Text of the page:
It turned out that there was nothing surprising about it, because this utility was designed for mainboards with Realtek RTL8111E or newer network controllers, and MSI Z77A-GD65 uses a network controller from Intel. Therefore, it is not quite clear why they are offering this utility for download on the mainboard page and also why a lot of other utilities are missing there. “MSI Live Update 5” utility didn’t locate any BIOS updates or already downloaded and installed utilities, but instead found a few other ones, which weren’t offered for downloading for some reason.
Speaking of the software bundle that comes with the Micro-Star mainboards, we can’t help mentioning “Winki 3” – a free Linux-based operating system. It would be correct to say that it must be installed otherwise you won’t be able to use the functionality of the “Browser” section in the BIOS, such as Internet access, e-mail, office and IM applications. Moreover, you won’t be able to launch “HDD Backup” and “Live Update” in the “Utilities” section. However, there is one problem: you can’t download Winki 3: you must use the DVD disk that comes with the mainboard. If your disk gets lost or damaged, you will lose this precious option. The owners of systems without the optical drive will also be in trouble, and nowadays systems like that become more and more widely spread.
We performed all our tests on a testbed built with the following components:
We used Microsoft Windows 7 Ultimate SP1 64 bit (Microsoft Windows, Version 6.1, Build 7601: Service Pack 1) operating system, Intel Chipset Software Installation Utility version 184.108.40.2060, AMD Catalyst graphics card driver version 12.4.
We had no problems assembling our test system on MSI Z77A-GD65 mainboard. We encountered no unexpected issues or difficulties during our test session. Once you power on the system you will get a start-up image with a brief reminder of the available hot keys.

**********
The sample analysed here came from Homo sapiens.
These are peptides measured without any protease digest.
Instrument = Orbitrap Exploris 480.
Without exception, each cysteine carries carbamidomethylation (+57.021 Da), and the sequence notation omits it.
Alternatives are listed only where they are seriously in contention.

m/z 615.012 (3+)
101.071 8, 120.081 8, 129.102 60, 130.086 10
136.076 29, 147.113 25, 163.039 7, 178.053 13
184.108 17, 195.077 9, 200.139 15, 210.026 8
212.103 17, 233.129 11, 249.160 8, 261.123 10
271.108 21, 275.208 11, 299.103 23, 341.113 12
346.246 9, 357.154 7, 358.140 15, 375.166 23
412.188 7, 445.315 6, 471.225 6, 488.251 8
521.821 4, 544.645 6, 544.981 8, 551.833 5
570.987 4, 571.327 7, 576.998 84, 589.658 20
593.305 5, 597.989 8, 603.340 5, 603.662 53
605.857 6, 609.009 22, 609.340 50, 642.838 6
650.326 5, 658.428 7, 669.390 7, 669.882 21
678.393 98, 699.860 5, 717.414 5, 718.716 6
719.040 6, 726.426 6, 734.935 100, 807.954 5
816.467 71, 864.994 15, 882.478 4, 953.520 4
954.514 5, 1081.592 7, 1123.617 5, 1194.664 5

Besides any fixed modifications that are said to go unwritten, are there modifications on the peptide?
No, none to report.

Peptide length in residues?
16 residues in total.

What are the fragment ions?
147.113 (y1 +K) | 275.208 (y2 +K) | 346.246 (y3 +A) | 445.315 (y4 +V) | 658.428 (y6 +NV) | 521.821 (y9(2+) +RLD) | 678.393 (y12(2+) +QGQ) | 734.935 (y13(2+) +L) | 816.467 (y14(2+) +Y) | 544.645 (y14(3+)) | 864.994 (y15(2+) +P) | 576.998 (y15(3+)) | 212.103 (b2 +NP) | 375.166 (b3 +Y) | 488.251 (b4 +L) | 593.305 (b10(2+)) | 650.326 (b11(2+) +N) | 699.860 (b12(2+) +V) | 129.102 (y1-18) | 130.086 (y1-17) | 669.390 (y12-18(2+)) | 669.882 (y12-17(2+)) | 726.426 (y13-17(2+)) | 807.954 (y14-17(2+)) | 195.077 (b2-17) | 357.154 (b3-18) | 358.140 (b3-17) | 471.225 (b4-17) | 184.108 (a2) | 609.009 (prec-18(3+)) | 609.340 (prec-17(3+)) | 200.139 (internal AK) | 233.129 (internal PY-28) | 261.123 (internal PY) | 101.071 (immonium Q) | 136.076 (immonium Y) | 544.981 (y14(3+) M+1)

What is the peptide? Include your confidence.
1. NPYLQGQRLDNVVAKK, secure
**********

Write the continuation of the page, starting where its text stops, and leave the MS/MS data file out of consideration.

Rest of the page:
If you press the “Tab” key on your keyboard or disable the start-up image in the BIOS settings, the board will display the correct memory and processor frequencies but at the same time will keep the hot key reminder line at the bottom of the screen.
As usual, we first tried to check out the “OC Genie II” automatic overclocking function and once again saw that it was indeed far from perfect. Our Intel Core i5-3570K processor was overclocked only to 4.2 GHz and all power-saving technologies from Intel as well as MSI were fully disabled. However, if you use additional options on the “My OC Genie Options” page, you could achieve better results and keep Intel processor power-saving technologies up and running. Unfortunately, we couldn’t turn on the company’s proprietary APS (Active Phase Switching) technology that dynamically adjusts the number of active phases in the processor voltage regulator circuitry depending on the current operational load, because we can’t change any BIOS settings during automatic overclocking.
In other words, we accessed the BISO and enabled “CPU Phase Control” parameter in the “ECO” section that was disabled by default. However, after saving the changes, exiting and rebooting the system it still remained disabled. Luckily, we do not have to use the “OC Genie II” technology in order to boost the system performance. During manual overclocking we will definitely get better results, even though using Micro-Star’s mainboards for overclocking experiments does impose certain limitations. As you know, MSI mainboards are still unable to increase the processor core voltage in the “Offset” mode by simply adding the necessary value to the nominal. Therefore, in order to preserve all Intel processor power-saving technologies as well as MSI’s own APS technology we had to overclock without increasing the voltage. For this reason the mainboard failed to let our test processor reach its maximum frequency of 4.6 GHz, but once we enabled the counteraction to processor core voltage drop under heavy load the system remained stable at 4.5 GHz with the memory frequency increased to 1867 MHz.